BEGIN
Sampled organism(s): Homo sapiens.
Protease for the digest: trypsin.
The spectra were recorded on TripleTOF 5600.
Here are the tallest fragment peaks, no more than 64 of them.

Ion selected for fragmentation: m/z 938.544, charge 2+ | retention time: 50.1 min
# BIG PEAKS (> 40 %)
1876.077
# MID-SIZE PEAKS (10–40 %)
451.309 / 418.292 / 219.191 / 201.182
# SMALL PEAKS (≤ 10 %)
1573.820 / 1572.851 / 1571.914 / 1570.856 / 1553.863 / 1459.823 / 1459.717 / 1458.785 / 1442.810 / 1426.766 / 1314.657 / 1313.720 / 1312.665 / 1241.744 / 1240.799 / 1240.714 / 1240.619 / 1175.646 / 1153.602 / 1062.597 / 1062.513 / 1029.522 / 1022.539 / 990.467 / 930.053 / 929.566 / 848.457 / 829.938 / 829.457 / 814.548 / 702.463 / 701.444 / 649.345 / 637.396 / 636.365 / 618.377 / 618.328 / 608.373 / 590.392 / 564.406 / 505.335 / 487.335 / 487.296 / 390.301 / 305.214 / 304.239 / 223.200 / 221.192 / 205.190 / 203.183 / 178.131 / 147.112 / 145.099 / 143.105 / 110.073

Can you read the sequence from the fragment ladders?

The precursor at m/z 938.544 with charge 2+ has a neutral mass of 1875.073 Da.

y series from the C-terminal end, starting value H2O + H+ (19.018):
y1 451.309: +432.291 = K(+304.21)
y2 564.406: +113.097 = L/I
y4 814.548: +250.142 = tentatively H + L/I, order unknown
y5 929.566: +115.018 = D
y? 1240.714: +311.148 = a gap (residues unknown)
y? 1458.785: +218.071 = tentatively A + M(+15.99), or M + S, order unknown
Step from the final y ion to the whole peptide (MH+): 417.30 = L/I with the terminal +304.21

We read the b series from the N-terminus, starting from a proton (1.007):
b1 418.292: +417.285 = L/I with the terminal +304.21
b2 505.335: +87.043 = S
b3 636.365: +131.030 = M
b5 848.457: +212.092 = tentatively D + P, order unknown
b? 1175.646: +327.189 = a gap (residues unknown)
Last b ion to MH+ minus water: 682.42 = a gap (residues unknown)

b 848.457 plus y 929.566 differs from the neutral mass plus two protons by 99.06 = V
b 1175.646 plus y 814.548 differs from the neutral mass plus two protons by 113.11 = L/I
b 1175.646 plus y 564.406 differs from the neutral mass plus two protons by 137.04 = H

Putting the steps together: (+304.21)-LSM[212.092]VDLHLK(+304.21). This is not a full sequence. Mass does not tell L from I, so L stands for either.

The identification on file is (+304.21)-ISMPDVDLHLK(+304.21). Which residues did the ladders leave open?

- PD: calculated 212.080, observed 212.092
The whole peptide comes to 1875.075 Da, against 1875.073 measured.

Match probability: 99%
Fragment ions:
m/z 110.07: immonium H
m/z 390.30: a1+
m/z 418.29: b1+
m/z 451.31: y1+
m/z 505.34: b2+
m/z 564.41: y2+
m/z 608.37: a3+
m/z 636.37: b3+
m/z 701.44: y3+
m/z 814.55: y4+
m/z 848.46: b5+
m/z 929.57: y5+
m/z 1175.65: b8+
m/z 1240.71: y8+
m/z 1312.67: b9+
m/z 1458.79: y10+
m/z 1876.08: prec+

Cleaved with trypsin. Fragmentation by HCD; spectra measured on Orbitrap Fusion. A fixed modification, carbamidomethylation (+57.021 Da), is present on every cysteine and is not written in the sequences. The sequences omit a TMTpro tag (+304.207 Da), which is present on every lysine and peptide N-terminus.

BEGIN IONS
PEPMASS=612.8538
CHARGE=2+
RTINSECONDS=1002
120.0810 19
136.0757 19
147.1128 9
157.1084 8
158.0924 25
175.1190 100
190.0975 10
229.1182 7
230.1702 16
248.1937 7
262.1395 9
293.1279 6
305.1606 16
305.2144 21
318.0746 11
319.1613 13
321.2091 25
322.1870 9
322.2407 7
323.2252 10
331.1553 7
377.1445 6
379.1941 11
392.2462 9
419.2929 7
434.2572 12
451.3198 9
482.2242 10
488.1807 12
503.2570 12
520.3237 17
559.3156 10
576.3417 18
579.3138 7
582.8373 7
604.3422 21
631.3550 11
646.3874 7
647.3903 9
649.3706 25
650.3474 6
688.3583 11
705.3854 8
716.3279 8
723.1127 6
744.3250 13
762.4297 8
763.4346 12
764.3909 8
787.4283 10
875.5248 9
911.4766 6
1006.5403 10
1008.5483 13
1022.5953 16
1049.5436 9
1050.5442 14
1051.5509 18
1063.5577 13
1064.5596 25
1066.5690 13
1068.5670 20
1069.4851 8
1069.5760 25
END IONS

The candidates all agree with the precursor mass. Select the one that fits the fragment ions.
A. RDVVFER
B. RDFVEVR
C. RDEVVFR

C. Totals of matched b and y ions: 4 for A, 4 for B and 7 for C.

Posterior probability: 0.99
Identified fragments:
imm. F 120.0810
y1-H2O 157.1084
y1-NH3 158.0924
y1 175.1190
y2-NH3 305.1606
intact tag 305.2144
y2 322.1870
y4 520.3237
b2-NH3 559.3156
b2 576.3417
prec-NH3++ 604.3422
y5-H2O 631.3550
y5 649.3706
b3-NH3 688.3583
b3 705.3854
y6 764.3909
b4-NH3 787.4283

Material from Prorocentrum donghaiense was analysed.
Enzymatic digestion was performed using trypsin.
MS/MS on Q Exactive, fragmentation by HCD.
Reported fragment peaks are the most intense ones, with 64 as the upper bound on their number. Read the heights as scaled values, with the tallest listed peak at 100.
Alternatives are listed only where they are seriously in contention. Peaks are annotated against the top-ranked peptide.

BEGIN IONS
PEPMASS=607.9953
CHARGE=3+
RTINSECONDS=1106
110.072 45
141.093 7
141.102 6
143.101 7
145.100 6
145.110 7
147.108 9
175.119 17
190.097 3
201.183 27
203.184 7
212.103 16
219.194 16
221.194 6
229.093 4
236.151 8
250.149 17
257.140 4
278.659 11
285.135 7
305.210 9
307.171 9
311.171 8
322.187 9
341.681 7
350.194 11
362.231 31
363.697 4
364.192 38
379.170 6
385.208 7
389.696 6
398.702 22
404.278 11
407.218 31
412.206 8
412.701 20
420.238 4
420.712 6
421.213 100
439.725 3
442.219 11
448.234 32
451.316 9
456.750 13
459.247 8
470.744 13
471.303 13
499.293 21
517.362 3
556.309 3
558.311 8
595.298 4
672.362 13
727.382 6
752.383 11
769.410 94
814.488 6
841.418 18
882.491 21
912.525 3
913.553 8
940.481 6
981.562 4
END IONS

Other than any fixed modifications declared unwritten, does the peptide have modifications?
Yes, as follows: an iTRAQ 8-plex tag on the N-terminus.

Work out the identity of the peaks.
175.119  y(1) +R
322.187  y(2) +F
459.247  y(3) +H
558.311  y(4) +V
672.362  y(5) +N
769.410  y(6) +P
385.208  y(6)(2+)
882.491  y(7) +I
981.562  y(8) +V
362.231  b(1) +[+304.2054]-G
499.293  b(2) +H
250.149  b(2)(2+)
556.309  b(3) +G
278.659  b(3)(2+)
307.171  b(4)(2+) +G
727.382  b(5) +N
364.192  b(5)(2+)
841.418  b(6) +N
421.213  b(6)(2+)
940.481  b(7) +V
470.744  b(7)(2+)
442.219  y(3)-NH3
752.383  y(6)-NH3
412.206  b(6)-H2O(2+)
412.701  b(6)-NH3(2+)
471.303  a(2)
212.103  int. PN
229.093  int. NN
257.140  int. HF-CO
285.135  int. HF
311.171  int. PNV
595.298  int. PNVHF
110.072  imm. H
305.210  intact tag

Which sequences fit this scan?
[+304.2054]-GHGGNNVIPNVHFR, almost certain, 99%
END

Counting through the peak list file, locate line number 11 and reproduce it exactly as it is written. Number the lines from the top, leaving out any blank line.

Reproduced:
1573.820 / 1572.851 / 1571.914 / 1570.856 / 1553.863 / 1459.823 / 1459.717 / 1458.785 / 1442.810 / 1426.766 / 1314.657 / 1313.720 / 1312.665 / 1241.744 / 1240.799 / 1240.714 / 1240.619 / 1175.646 / 1153.602 / 1062.597 / 1062.513 / 1029.522 / 1022.539 / 990.467 / 930.053 / 929.566 / 848.457 / 829.938 / 829.457 / 814.548 / 702.463 / 701.444 / 649.345 / 637.396 / 636.365 / 618.377 / 618.328 / 608.373 / 590.392 / 564.406 / 505.335 / 487.335 / 487.296 / 390.301 / 305.214 / 304.239 / 223.200 / 221.192 / 205.190 / 203.183 / 178.131 / 147.112 / 145.099 / 143.105 / 110.073